I remember back to the days when I was a fresh medical student taking those first classes in biochem, anatomy, and cell biology. I learned a ton, and honestly I draw on this knowledge-base daily when I'm taking care of patients. I also remember that the assessments methods used during my first year of medical school were not the greatest (in the opinion of a person who was teaching high school physics and chemistry 3 months before entering med school). The number of assessments used in med schools has risen over the last 15 years since I was an M1. However, with a rise in number of choices, comes responsibility to utilize the right choice. Another way to look at this from an pedagogical standpoint is are the assessments really measuring the outcomes you think they are measuring. To attempt to help the medical educator with this dilemma, I came up with the idea that you can apply a well-known paradigm used to evaluate evidence-based medicine (EBM) to evaluate a student assessment. The EBM evaluation methods I've been most familiar with is outlined by Straus and colleagues in their book, Evidence-Based Medicine: How to Practice and Teach EBM, copyright 2005.
Here's my proposed way to assess assessment:
1) Is the assessment tool valid? By this we need to be sure that our measurement tool is reliable and accurate in being able to measure what we want it to measure. The standardized (high-stakes) examinations like MCAT, USMLE and board certification examinations are expensive not because these companies are rolling in cash, but because it takes people LOTS of time to validate a test. Hence, most home-grown tools are not completely validated (although some have been). To be validated an assessment has to be likely to give similar results if the same learner takes the test each time. It also has to accurately categorize the level of proficiency of the learner at the task you are measuring.
For example, let's say I have an OSCE to assess whether a learner can counsel a young woman of child-bearing age on her options for migraine prophylaxitic medications. For my OSCE to be valid, I need to look for reliability and accuracy. Does the OSCE predictably identify learners who do not understand that valproate has teratogenic potential, and don't discuss this with a standardized patient? You also want to know if it is accurate, in other words does your scoring method give similar results if multiple faculty who have been trained on how to use the tool score the same student interaction? To truly answer these questions on an assessment, it takes multiple data points for both raters and learners - hence why it takes time and money, and also why most assessments are not truly validated.
The best way to validate is to measure the assessment against another 'gold standard' assessment. How well does your assessment work compared with known validated scales. Unfortunately, there aren't as many 'gold standard' assessments outside of the clinical knowledge domain in medical education (although it is getting better).
2) Is the valid assessment tool important? Here we need to talk about whether the difference seen in the assessment is actually a real difference. How big is the gap between those who just passed without trouble, just barely passed, and those who failed to meet the expected mark? Medical students are all very bright, and sometimes the difference between the very top and the middle is not that great a margin (even if it looks like it on the measures that we are using). I think the place where we trip up here sometimes is in assuming that Likert scale numbers have a linear relationship. Is a step-wise difference from 3 to 4 t o 5 on the scale set up on the clinical evaluations a reasonable assumption, and is the difference between a 4 and a 5 really important? It might very well be that this is true, but it will be different for every scale that we set up. I've never been a big fan of using Likert rating scores to directly come up with a percentage point score unless you can prove to me through your distribution numbers that it is working.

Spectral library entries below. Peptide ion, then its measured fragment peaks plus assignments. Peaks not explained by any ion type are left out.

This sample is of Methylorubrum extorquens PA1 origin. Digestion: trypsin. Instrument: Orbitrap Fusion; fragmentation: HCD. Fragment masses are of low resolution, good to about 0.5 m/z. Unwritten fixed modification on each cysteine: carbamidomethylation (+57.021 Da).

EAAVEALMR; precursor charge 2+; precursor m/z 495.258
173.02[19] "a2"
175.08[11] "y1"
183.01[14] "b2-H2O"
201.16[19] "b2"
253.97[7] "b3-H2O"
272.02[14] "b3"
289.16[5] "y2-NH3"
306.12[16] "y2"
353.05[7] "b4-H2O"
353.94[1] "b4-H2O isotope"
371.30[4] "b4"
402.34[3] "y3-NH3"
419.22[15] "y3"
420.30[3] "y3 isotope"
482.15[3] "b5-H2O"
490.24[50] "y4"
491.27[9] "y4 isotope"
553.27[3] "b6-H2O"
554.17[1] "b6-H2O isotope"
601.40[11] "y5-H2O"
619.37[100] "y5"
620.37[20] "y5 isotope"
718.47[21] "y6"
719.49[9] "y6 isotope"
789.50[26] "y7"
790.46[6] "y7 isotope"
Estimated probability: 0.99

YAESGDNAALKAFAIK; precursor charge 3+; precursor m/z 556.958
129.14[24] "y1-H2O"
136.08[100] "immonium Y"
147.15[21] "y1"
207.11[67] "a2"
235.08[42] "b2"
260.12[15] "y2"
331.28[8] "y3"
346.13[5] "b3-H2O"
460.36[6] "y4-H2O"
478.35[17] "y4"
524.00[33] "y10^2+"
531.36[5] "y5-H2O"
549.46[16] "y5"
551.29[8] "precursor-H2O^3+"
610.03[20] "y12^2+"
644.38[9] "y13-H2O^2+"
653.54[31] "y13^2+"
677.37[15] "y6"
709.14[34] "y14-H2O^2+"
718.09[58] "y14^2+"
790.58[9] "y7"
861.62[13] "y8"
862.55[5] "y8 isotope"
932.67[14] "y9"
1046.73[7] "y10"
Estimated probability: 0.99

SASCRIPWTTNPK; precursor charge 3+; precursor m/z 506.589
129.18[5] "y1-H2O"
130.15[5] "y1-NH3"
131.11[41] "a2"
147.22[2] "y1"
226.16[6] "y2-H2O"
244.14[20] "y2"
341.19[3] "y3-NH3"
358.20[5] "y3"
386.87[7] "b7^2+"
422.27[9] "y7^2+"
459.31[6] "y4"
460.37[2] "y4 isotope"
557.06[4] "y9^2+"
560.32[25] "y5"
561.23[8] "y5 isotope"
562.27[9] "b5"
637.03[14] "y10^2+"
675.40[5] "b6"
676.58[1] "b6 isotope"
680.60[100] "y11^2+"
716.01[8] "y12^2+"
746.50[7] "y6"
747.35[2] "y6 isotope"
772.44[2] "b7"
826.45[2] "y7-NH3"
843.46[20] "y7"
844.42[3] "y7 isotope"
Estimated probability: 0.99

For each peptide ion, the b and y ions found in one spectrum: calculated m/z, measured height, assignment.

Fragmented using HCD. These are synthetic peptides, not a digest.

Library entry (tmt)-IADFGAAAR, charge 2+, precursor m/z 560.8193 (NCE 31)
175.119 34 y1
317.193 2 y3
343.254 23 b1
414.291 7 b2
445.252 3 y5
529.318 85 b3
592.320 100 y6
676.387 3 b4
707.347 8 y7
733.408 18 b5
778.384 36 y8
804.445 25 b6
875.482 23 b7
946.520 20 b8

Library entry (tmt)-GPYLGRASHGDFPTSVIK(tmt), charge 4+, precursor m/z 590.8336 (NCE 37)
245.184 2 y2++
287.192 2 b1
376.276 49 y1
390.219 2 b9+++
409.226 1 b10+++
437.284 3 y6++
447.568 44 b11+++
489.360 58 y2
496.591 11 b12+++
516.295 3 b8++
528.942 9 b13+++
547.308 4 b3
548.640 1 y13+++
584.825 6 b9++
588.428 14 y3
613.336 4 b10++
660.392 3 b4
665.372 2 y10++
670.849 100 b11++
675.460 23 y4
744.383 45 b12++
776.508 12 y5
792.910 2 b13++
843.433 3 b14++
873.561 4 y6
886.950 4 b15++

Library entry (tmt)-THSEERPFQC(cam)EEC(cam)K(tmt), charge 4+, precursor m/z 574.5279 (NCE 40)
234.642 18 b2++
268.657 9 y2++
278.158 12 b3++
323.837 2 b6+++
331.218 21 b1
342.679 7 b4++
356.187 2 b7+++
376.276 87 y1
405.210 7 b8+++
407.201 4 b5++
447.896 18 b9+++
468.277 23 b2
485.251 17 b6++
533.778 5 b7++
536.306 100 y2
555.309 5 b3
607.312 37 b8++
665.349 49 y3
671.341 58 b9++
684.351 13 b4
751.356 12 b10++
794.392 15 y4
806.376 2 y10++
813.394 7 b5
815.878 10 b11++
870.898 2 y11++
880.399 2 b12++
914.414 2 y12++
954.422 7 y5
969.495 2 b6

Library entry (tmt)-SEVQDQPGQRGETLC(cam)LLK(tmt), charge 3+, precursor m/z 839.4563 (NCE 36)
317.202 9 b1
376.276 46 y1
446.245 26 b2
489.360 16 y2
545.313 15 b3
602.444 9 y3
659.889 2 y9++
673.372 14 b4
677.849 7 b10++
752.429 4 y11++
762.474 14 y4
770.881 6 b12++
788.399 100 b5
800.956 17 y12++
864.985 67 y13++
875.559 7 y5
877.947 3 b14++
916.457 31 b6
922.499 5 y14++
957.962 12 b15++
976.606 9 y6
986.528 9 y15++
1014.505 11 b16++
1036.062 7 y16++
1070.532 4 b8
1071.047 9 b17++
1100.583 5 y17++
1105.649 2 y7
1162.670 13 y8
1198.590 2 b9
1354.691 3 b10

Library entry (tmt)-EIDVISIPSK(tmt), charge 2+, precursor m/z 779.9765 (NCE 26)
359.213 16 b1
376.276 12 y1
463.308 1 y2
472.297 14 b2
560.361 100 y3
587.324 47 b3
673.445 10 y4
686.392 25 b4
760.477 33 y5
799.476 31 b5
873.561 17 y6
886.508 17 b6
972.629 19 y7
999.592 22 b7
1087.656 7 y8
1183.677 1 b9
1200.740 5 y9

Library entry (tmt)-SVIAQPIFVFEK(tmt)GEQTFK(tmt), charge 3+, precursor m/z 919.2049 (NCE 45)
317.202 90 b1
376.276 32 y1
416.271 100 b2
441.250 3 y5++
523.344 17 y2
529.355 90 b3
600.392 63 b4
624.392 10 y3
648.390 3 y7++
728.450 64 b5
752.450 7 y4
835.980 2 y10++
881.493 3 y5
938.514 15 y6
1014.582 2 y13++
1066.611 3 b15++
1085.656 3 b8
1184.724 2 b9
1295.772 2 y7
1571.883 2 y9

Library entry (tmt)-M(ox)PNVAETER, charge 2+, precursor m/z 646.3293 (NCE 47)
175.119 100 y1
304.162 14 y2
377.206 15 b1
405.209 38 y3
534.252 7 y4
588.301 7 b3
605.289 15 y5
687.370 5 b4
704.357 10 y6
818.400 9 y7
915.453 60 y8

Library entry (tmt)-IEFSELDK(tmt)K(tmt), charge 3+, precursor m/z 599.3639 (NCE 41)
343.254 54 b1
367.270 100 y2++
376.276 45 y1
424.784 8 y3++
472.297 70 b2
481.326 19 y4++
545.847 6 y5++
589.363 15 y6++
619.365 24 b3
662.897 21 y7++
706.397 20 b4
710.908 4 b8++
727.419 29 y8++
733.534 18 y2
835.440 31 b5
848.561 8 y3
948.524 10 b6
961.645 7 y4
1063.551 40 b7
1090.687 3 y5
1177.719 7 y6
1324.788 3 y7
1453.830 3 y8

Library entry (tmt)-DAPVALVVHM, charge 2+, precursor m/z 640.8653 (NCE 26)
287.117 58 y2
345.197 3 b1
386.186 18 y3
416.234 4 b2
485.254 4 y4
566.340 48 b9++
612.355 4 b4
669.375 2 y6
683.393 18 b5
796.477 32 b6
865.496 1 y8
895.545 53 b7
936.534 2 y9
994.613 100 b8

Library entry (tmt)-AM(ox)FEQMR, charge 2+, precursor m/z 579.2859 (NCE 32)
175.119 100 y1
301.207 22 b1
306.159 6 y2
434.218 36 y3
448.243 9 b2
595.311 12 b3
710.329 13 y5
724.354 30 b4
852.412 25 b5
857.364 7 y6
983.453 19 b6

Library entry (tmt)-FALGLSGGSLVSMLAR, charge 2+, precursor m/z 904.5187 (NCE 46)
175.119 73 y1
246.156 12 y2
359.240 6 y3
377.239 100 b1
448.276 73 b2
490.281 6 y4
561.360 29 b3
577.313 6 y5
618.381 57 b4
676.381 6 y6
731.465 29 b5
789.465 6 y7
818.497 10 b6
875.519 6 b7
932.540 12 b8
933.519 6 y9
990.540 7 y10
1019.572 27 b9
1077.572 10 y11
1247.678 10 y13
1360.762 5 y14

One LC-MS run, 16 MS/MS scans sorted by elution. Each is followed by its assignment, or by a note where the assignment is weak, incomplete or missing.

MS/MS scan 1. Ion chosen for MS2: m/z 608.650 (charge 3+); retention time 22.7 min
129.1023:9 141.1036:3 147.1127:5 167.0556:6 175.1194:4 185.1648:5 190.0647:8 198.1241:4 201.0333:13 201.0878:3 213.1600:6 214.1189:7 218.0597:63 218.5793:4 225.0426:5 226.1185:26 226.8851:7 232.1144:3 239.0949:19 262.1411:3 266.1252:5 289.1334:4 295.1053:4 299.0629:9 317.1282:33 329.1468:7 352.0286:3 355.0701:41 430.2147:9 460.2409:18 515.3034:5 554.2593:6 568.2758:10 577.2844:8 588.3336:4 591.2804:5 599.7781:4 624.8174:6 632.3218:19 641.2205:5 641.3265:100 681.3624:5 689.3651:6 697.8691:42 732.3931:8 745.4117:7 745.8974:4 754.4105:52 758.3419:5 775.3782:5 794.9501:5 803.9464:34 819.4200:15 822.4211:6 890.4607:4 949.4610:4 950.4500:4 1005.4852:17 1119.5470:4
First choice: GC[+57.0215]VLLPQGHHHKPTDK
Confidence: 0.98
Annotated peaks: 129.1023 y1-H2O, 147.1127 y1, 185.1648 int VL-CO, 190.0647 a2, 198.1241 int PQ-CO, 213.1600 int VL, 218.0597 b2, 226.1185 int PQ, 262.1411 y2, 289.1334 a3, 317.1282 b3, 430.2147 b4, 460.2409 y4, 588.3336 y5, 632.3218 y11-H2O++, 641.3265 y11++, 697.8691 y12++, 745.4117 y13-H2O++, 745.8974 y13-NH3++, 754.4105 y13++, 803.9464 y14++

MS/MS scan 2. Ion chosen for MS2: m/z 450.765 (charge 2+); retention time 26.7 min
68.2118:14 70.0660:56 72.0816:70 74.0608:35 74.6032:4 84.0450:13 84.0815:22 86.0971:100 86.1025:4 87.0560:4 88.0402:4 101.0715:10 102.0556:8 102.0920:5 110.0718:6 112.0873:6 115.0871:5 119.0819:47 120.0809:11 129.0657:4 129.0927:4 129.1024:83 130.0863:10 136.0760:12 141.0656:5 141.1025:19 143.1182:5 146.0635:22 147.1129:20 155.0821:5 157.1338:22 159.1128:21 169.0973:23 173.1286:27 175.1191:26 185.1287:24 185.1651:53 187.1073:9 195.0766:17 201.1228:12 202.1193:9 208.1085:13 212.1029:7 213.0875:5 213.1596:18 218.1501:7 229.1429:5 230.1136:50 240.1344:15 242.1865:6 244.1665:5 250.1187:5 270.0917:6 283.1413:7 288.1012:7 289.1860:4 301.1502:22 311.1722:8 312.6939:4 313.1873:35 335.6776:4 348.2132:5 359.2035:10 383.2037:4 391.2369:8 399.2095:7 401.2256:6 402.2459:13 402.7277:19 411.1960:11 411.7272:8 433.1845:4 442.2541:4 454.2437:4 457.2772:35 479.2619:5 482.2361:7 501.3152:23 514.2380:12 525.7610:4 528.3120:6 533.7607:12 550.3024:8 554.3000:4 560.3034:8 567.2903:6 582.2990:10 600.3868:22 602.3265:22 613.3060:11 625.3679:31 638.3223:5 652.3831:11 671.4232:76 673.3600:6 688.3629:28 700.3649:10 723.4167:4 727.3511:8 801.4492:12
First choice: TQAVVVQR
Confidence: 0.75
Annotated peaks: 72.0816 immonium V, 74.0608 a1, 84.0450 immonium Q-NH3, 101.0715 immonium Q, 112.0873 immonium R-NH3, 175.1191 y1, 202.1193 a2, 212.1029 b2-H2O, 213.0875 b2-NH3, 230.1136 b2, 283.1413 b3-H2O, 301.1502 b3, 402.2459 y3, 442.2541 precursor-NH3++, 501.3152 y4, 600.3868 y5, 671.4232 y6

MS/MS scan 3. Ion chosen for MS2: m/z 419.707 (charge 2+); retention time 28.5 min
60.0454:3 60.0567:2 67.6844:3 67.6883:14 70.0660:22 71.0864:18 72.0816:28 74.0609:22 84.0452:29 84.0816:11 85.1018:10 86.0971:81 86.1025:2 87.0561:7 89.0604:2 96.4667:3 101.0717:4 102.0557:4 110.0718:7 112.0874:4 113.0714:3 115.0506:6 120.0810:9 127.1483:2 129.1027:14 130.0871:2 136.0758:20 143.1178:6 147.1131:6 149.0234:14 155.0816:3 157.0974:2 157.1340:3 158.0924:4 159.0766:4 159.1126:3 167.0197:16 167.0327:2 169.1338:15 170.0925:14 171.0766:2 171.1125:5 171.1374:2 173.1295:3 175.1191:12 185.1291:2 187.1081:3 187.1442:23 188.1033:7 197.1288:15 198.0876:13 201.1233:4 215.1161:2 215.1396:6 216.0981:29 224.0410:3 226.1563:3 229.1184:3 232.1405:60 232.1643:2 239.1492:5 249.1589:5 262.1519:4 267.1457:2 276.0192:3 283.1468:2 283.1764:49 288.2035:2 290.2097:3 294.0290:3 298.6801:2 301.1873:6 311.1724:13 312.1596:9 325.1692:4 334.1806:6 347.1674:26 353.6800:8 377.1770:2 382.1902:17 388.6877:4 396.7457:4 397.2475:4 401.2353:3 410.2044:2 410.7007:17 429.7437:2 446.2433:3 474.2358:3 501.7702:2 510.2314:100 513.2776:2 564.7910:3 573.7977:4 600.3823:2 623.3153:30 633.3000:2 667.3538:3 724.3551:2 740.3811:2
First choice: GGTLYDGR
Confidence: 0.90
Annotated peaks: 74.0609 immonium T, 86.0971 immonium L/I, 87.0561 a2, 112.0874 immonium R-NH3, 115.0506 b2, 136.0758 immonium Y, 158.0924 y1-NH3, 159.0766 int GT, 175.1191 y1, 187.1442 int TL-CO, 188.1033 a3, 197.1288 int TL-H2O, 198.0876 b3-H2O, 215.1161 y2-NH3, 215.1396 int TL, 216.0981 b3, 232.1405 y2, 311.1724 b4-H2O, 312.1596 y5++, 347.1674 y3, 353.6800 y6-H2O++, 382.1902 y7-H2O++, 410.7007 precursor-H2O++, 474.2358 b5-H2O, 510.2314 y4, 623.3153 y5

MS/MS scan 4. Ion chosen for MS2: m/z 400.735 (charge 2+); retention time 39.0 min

Second, if you are utilizng a tool from another source and you did not design it for your particular curriculum, is the tool useful for the unique objectives? Most of the time this is OK, and cross-fertilization of educational tools is necessary due to the time and effort bit. But, you have to think about what you are actually doing. In our example of the headache OSCE, let's say you found a colleague at another institution who has an OSCE set up to assess communication of differential diagnosis and evaluation to a person with migraine who is worried they have a brain tumor. You then apply that to your clerkship, but you are more interested in the above scenario about choice of therapy. Will the tool still work when you tweak it? It may or may not, and you just need to be careful.
Hopefully you've survived to read through to the end of this post. Hopefully you learned something about assessment in medical education, and you found the EBM-esque approach to assessment evaluation useful. My concern is that in general, not enough time is spent considering these questions, and more time is spent on developing the content then on assessment. I'm guilty of this as well, but I'm trying to get better. Thanks for reading, and feel free to post comments/thoughts below.